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Seed Force™ offers a wide range of short to long-term ryegrass – and the know-how to get the best results.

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Annual ryegrass

Italian ryegrass

Understanding the types

Lolium multiflorum westerwoldicum

Ryegrass that is limited to one year’s production is also referred to as annual ryegrasss, or Westerwold ryegrass, and is a sub species of Lolium multiflorum. Westerwold annual ryegrass is well known for its quick establishment and early vigour.

It should be sown from the beginning of autumn until early winter, and under favourable conditions can produce up to 5 to 6 grazings/cuts. These annual ryegrass varieties can be diploid or tetraploid and can vary in maturity from early to late season.

Mid-late maturity varieties are better suited to New Zealand where late grazing or a second cut can be achieved. Annual ryegrass has no associated animal health issues caused by toxic endophyte.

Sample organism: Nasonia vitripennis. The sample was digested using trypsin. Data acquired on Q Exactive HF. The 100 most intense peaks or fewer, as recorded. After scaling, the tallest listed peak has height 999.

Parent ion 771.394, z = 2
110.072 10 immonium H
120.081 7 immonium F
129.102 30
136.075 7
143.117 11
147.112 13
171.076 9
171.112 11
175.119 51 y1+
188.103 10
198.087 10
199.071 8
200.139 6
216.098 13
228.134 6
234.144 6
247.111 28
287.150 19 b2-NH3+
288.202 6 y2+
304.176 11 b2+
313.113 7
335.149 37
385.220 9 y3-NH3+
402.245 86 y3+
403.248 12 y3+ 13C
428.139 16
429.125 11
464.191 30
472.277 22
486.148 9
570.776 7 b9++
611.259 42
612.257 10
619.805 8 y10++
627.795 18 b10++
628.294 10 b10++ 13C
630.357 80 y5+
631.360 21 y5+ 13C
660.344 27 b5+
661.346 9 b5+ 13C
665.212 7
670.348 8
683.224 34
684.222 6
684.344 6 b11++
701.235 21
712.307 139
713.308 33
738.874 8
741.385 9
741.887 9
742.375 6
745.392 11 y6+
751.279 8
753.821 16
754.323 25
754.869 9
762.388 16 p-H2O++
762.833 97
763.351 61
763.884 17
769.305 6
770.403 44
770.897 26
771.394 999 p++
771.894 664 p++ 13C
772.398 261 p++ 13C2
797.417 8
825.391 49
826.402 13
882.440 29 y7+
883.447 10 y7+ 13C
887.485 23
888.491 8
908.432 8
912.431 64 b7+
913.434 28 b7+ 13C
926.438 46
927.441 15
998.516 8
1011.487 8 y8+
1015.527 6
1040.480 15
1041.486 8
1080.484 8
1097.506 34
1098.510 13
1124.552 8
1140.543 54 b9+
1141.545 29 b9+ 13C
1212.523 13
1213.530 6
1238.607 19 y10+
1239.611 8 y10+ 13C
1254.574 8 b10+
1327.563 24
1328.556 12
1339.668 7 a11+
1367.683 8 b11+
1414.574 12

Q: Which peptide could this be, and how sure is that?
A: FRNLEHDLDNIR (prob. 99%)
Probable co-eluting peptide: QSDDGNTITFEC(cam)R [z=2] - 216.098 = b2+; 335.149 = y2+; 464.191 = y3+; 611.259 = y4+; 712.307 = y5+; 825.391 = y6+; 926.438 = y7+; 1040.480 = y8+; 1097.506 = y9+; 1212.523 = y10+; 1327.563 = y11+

Lolium multiflorum

The true Italian ryegrass is capable of producing feed over one to three years depending on climate and management. Italian ryegrass varieties can be diploid or tetraploid and can vary in maturity from mid to late season. They are quick to establish and provide growth over the full season.

Production starts early in the spring and goes through late into the autumn, providing quality dry matter at these critical times. Italian ryegrass has no associated animal health issues caused by toxic endophyte.

Lolium boucheanum

Hybrid ryegrass offers similar production capabilities as Italian ryegrass with the additional benefit of greater persistence. Hybrids offer flexibility in pasture systems, providing productivity over a longer period with quick establishment and good cool season production.

Lolium perenne

Perennial ryegrass is the primary species in New Zealand’s permanent pastures. It tolerates a range of conditions and management practices, establishes quickly, has a high feed value and yields well. Diploid varieties are more suited to rotational-set stocking and can tolerate drier climates, whereas tetraploid varieties need rotational grazing management and adequate moisture.